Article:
For some reason, I just wasn't quite as into today's Sharapova vs. Wozniacki match as other people seemed to be. Maybe I was tired, maybe my eyes needed a rest, maybe it just wasn't the kind of tennis that gets me excited, though the final set certainly got my attention.
I expected some drama, and I was right about that. Wozniacki wasn't happy about all the time Sharapova was taking before she served, and the Dane complained to chair umpire Marija Cicak. Her complaint was ignored, even though Cicak had already given Sharapova a time violation for taking too long during the heat break. Talk about mixed messages. I stand by what I've said for a while: Violating the rules by taking too long to serve doesn't get you into much trouble, but following the rules by expecting your opponent to play at your pace can be a problem.
But I digress. Sharapova looked about as pleased to be playing Wozniacki as she looked when she played Sabine Lisicki, which is to say, not very. There were some strategically directed "Come on!"s from both players and a lot of animation from Sharapova, especially. After Wozniacki took the first set 6-4, it felt (at least to me) like it was going to be a three-set affair. Sure enough, 'Pova cranked it up considerably for the next set, hitting 22 winners and making only 12 unforced errors.
The last set, however, was a different story. Wozniacki went up an early break when Sharapova's serve became shaky, and the 10th seed never really looked back. She played a clean final set and continued to serve well. She also looked quite fresh toward the end, but Wozniacki was like that way before she ever trained for a marathon. She is a picture of endurance.
Earlier in the day, Fighting Italian Sara Errani ended Mirjana Lucic-Baroni's run, beating her 6-3, 3-6, 6-0. Lucic-Baroni had a problem with her knee, had it taped, and then pulled the tape off because it made her uncomfortable. She wound up hitting 46 winners and making 69 unforced errors. Errani's stats? Four and nine. The Italian was running and spinning, running and spinning, for an hour and 46 minutes. Both players' press conferences were notable: Errani's for her candor, and Lucic-Baroni's for her refusal to cooperate with efforts to get her to trash-talk her opponent.
Lucie Safarova and Peng Shuai were scheduled to play this afternoon, but play was suspended because of rain.They played on Court 5 tonight, and it was really all about Peng, who came out with the same winning attitude she's had since the beginning of the tournament. Peng hit 17 winners and made only seven unforced errors. She hit nine aces, two to end the match. Safarova served well, but she could not stop Peng's aggression.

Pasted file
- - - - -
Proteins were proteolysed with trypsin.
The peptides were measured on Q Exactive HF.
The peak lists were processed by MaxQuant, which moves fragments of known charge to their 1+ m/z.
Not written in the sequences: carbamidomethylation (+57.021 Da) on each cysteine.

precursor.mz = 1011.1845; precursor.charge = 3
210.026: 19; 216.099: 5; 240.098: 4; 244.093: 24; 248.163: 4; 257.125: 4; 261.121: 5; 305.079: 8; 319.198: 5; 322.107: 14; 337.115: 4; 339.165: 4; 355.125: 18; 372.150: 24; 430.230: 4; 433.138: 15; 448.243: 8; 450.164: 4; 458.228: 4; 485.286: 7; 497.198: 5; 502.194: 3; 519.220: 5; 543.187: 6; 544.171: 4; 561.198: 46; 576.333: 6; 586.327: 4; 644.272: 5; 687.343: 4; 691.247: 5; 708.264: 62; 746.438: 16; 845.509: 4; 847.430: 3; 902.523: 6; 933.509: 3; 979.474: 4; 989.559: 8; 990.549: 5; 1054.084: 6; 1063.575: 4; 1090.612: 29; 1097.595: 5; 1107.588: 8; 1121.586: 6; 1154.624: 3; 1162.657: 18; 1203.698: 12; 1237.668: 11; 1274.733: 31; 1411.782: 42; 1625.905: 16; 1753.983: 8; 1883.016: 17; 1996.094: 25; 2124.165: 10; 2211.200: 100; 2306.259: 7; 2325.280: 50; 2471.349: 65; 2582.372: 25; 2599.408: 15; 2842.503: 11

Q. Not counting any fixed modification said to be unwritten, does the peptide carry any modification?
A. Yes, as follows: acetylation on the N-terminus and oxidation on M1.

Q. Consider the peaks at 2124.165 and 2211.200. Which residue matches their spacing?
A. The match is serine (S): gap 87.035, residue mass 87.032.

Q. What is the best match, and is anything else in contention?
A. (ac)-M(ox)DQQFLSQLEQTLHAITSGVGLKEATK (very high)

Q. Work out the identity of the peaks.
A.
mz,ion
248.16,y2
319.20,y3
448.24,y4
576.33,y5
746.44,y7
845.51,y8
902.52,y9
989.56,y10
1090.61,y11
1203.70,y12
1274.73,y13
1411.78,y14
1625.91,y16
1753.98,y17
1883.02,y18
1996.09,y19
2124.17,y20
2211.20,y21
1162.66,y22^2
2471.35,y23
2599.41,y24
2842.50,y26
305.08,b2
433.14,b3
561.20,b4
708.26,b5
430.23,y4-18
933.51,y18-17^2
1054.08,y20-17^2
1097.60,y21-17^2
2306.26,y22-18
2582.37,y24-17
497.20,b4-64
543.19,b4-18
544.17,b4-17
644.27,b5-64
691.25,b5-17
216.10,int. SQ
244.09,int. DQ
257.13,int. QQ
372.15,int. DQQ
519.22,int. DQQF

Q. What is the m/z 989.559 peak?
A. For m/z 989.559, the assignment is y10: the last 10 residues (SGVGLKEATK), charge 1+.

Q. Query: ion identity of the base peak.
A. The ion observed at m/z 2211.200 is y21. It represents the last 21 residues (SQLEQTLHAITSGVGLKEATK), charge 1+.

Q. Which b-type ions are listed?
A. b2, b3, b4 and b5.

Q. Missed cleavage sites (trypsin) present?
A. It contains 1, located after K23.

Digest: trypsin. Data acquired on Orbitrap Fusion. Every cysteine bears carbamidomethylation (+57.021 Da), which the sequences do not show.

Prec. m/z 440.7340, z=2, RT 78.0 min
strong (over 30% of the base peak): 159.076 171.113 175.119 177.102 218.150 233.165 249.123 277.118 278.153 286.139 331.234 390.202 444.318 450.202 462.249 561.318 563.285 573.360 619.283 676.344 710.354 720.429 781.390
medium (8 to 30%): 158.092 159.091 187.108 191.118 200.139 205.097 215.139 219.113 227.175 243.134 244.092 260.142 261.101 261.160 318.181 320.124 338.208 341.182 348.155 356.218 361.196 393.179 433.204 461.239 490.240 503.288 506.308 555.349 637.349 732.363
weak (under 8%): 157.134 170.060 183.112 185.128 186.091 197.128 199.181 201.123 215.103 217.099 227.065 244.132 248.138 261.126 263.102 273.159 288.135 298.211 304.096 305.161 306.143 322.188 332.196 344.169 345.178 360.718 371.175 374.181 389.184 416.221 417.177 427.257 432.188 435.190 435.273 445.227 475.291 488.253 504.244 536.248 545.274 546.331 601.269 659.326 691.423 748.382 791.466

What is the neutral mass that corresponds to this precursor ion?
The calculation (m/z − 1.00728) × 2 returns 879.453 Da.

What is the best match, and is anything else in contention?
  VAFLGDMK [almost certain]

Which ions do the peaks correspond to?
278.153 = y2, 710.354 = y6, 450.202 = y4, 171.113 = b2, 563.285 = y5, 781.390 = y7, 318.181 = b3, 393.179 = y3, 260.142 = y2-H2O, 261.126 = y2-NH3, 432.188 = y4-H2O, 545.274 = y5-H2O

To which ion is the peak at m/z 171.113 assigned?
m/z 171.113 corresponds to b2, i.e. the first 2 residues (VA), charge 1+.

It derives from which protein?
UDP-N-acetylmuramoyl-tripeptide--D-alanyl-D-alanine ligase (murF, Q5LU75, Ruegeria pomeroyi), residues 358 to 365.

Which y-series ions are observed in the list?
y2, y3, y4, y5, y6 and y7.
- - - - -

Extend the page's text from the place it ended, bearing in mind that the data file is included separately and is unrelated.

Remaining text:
It's probably obvious to all tennis fans that Peng has not had to have her thigh wrapped in a long time. But I've noticed something else this season: Her posture is better, and the round-shouldered walk and stance have gone away. Whoever helped the Chinese player with her hip and spine has definitely helped her to endure more continuous play and to develop more confidence. She looks like a different player. This is Peng's first time to reach a quarterfinal at a major, and it's a real pleasure to watch her make this run at the U.S. Open.
The night match featured 9th seed Jelena Jankovic and Swiss upstart Belinda Bencic. JJ looked slow to me in the first set, which she lost in a tiebreak (after both players held set points and JJ served for it twice). Nothing especially bothers Bencic, which is one of her strongest characteristics as a competitor. She's often compared with Martina Hingis (they both came out of the Melanie Molitor school of very clever tennis), but Bencic's expert redirection of the ball is equally reminiscent of none other than Jankovic.
The longer the match went on tonight, the more tired Jankovic looked. She was missing shots she usually hits like target practice, and she was backing up and giving Bencic a world of space to do her razzle-dazzle. The 17-year-old won the second set 6-3 and advanced to the quarterfinals, in which she'll play Peng, who won't allow her to be the only aggressor.
There are now only two of the top eight seeds left in the draw--number 1 seed Serena Williams and number 7 seed Eugenie Bouchard.
In doubles, Venus and Serena Williams defeated Garbine Muguruza and Carla Suarez Navarro 6-1, 6-0. Also advancing were 4th seeds Ekaterina Makarova and Elena Vesnina. In mixed doubles, Taylor Townsend and Donald Young upset 2 seeds Andrea Hlavackova and Alexander Peya.
Oh, my: There was a lot of buzz today about the presence of Dick Enberg at the Open and about how much he is missed. And while I know that making sexually inappropriate comments to and about women is so "in" these days (and all days, for that matter), it will never be okay with me, so I'm not among those who miss him.
Mary Carillo said today that she's expecting Li Na to retire from the tour during this year's Asian swing. Say. It. Isn't. So.